Artificial intelligence is constantly evolving. We know that it’s still largely improvable and nowadays the results are not always perfect. But exactly for this reason, in this “middle age” where the level of precision is going to increase, it’s interesting to see the current results provided by the algorithms when they are asked to understand measures and qualities that belong more to the human dimension. Like that now-famous Gloom Index that a data analyst applied to Radiohead’s songs in order to discover their most depressing composition.
Following a similar measure system, the journalist Miriam Quick performed a similar investigation in order to identify the saddest (and also the happiest) songs ever arrived at the top of the Billboard singles chart, in a champion of over one thousand titles. The unit of measurement used is the same as the Gloom Index above, i.e. a pair of numerical parameters exposed by the Spotify Web API, indicating the “valence” and the “energy” of a song. In Spotify’s internal algorithms, valence measures how much the mood is positive or negative, while energy gives an indication of how lively and dynamic the song is. Spotify uses already these parameters to automatically build its playlists: “relax”, “energy”, “happy mood” and so on.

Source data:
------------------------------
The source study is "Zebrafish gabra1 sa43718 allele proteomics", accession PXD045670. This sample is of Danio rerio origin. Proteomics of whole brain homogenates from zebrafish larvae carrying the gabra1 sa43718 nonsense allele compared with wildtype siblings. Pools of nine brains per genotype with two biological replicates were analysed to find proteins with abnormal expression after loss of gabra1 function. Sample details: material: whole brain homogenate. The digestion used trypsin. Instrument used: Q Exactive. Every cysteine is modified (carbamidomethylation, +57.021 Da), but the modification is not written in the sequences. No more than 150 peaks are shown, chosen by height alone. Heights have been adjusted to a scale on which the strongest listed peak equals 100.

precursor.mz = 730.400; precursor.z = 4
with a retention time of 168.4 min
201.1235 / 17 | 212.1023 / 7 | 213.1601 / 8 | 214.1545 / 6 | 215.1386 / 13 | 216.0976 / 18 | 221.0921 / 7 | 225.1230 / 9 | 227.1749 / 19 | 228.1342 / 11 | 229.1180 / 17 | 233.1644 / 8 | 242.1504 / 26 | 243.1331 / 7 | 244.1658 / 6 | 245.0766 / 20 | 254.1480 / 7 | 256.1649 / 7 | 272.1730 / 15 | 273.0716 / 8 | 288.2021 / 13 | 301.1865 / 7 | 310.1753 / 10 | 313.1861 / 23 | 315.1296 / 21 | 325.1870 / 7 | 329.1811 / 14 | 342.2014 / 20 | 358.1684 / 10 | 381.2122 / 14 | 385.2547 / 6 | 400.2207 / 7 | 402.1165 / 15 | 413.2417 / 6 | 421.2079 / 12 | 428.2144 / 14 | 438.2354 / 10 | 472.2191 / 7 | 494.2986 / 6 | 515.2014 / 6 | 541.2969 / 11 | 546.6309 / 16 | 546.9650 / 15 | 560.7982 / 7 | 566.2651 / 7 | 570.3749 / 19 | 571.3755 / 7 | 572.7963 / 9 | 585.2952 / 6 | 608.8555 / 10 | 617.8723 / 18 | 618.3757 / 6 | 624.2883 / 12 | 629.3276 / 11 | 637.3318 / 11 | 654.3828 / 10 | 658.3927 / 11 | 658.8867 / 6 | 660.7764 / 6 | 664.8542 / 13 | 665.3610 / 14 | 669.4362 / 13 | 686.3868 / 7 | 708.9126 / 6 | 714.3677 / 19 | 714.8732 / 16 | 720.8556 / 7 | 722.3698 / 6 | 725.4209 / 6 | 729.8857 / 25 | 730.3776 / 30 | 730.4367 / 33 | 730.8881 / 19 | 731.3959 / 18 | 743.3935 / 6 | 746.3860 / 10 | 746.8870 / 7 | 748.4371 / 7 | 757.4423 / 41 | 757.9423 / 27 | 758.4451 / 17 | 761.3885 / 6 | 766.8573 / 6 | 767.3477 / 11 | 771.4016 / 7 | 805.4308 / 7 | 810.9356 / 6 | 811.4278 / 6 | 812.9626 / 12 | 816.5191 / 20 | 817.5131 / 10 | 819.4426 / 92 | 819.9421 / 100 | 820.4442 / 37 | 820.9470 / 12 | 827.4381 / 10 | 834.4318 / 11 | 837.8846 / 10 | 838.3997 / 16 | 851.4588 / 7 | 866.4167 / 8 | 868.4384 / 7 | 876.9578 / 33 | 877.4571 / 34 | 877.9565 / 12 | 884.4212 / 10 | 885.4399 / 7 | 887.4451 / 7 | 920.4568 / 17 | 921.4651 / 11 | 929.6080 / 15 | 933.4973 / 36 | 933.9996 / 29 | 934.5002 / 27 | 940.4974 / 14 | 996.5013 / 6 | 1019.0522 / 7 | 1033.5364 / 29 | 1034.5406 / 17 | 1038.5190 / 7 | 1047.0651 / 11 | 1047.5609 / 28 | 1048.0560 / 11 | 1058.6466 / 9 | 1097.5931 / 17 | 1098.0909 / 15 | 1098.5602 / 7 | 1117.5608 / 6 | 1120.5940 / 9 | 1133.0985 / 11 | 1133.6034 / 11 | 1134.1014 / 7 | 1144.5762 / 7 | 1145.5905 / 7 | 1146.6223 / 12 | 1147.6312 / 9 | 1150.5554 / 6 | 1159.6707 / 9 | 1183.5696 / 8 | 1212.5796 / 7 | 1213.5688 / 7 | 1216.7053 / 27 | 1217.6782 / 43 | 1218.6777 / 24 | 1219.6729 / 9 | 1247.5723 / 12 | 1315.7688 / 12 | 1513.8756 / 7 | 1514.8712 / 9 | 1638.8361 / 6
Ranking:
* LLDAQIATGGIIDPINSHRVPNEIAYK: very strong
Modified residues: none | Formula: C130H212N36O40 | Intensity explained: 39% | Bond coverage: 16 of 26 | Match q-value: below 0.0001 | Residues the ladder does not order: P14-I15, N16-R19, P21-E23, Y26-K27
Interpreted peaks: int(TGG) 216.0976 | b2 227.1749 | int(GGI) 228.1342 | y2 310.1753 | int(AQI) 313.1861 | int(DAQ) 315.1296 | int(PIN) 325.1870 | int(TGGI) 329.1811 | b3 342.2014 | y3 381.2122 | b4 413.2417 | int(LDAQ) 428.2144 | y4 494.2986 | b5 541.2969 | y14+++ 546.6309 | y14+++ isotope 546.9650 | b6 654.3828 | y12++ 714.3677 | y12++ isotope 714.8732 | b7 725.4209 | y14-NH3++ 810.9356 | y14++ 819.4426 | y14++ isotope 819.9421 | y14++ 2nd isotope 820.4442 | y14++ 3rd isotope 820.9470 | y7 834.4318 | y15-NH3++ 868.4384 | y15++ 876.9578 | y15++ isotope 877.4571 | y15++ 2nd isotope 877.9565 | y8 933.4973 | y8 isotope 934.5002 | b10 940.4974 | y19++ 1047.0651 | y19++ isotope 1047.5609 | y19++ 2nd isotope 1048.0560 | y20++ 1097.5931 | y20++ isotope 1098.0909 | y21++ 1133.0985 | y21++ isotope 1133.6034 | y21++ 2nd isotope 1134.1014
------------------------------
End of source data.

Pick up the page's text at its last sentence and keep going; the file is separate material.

The distribution of the tracks according to these two parameters has then been transposed graphically, following the typical psychological quadrants model: low energy/low valence songs are considered “sad”, low valence/high energy ones are “angry”, those with high valence and low energy are “calm” and those with both high values are “happy”. The result is the distribution that you find below:
Not all song titles are visible in the chart, but you can already notice that the songs of the “Happy” quadrant are many more than in the other quadrants, a proof that a cheerful song has more chance to end up first in the charts compared to other moods. In any case, in her exhaustive article published on BBC the journalist identified the following five songs as the saddest ones returned by the Spotify algorithm.
The saddest song (above) can actually be defined as a romantic ballad, but its extreme slowness and the calm mood gave to Spotify the “feeling” of a sad song. If we bring human sensations into the game, perhaps the only really sad song among those ones is Elvis Presley’s one. In the other indicators the algorithm is more accurate, identifying songs like Outkast’s Hey Ya! or Macarena among the happiest compositions ever, and Don’t Worry (Be Happy) as one of the most calm ones.
Spotify has not yet revealed how those two parameters are calculated and what they are really based on, although they should be based on the average sensations perceived by humans. What is sure is that the algorithms are in a constant phase of improvement. And one day, when they become perfectly reliable, we will be able to unequivocally identify the saddest song ever made. Or the happiest one, depending on what you are most interested in.